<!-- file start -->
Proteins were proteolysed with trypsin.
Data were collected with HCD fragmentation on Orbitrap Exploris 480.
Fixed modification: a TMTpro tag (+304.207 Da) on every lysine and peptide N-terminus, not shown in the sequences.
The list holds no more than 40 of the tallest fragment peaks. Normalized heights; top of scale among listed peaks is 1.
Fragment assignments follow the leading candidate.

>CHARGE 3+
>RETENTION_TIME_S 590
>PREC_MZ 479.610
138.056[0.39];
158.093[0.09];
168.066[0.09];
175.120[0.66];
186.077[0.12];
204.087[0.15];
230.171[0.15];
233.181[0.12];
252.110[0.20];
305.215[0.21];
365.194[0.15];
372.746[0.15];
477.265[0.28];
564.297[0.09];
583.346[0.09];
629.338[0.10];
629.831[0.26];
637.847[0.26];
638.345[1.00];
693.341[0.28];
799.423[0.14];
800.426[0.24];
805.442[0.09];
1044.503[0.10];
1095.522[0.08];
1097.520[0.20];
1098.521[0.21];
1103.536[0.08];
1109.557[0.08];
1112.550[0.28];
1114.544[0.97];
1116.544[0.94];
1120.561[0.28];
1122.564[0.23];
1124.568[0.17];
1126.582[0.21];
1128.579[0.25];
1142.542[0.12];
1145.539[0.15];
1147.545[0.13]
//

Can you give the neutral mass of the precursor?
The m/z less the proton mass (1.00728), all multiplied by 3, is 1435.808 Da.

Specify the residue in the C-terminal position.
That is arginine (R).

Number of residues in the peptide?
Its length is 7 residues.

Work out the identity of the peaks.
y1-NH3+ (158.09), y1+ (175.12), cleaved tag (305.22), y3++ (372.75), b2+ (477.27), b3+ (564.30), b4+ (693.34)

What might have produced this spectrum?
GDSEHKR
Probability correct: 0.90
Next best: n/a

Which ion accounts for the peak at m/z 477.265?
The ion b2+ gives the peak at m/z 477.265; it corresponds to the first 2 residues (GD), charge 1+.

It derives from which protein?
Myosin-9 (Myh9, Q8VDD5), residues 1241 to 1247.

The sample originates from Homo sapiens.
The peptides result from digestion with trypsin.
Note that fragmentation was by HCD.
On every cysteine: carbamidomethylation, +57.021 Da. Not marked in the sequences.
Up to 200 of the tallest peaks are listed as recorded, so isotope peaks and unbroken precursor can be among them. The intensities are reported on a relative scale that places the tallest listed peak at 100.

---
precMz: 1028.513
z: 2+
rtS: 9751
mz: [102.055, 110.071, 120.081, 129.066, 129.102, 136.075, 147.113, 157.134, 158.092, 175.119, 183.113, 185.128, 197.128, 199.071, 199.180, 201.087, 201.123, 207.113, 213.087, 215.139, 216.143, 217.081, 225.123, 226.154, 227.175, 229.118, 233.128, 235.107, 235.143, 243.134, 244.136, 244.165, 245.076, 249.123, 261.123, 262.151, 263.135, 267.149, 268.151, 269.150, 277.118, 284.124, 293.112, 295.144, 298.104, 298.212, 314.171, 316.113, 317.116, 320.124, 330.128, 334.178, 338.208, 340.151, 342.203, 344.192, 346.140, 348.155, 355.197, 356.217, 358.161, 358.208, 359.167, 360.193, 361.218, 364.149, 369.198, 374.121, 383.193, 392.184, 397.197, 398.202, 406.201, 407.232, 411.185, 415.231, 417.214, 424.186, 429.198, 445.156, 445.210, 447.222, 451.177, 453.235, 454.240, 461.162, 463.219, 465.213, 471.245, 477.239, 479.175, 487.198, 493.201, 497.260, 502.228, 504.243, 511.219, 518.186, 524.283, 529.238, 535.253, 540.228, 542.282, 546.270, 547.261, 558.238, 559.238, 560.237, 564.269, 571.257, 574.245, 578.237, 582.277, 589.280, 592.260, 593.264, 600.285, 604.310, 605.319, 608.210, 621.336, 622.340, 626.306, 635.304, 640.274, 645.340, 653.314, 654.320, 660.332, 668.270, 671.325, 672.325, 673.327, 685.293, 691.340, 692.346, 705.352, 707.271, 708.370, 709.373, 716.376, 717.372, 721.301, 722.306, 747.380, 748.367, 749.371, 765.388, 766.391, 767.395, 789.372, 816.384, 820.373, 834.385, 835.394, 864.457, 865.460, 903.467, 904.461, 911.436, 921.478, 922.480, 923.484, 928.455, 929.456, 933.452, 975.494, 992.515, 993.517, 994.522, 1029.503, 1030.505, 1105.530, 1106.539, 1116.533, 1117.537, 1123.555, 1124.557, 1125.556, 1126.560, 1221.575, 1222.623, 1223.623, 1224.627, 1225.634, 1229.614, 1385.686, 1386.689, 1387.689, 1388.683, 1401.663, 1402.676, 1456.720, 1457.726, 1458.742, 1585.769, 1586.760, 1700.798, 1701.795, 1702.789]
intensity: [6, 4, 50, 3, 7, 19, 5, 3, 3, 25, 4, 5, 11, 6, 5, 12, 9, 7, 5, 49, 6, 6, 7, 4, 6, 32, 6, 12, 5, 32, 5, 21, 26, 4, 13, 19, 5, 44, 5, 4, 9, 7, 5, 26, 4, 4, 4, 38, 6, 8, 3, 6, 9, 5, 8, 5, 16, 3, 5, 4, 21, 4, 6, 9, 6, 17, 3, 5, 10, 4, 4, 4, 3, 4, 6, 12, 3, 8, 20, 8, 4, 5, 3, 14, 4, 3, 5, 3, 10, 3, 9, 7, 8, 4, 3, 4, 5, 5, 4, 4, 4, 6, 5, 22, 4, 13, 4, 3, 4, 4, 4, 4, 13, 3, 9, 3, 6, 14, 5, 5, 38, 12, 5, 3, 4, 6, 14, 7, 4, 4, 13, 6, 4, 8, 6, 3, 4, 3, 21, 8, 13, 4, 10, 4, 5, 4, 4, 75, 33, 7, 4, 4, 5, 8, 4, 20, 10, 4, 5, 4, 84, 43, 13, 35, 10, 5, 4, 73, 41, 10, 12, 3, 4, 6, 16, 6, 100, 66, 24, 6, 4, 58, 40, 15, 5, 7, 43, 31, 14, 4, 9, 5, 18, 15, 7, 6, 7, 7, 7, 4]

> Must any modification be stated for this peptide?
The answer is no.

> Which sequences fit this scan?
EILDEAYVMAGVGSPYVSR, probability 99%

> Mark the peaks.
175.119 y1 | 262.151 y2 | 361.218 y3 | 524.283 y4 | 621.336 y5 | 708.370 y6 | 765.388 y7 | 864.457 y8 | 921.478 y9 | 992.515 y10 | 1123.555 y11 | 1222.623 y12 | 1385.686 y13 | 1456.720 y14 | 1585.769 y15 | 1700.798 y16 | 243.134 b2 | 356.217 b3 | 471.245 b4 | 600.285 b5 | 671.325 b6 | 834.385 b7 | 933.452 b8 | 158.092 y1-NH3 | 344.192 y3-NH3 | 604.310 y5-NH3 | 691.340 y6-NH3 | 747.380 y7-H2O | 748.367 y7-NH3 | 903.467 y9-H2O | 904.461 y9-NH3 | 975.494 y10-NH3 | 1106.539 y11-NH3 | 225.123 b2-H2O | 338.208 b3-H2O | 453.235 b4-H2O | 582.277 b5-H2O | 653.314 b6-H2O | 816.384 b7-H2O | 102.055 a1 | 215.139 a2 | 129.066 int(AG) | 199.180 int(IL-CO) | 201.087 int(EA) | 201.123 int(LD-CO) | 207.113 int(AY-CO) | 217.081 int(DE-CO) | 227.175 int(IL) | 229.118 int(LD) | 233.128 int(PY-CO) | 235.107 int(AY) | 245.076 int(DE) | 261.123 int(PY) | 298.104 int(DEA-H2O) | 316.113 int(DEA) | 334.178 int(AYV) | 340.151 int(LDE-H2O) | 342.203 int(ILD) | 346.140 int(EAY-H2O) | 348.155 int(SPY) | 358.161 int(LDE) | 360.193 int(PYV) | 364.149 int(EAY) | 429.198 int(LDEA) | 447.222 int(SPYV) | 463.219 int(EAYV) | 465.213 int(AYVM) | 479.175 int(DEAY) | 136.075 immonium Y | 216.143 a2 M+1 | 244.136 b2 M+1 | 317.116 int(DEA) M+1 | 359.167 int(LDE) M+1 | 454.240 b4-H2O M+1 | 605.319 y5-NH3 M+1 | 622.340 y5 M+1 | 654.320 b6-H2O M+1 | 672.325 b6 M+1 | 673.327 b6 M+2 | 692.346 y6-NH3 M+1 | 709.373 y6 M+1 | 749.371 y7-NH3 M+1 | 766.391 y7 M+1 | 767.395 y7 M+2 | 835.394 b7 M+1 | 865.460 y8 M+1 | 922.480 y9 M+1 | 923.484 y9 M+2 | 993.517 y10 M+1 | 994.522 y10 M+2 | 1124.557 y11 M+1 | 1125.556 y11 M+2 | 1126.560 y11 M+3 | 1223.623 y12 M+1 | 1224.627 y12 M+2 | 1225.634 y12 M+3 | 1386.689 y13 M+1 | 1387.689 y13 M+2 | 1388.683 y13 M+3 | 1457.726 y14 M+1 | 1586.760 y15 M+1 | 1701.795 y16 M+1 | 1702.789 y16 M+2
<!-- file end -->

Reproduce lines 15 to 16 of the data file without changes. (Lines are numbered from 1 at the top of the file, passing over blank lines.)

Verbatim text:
230.171[0.15];
233.181[0.12];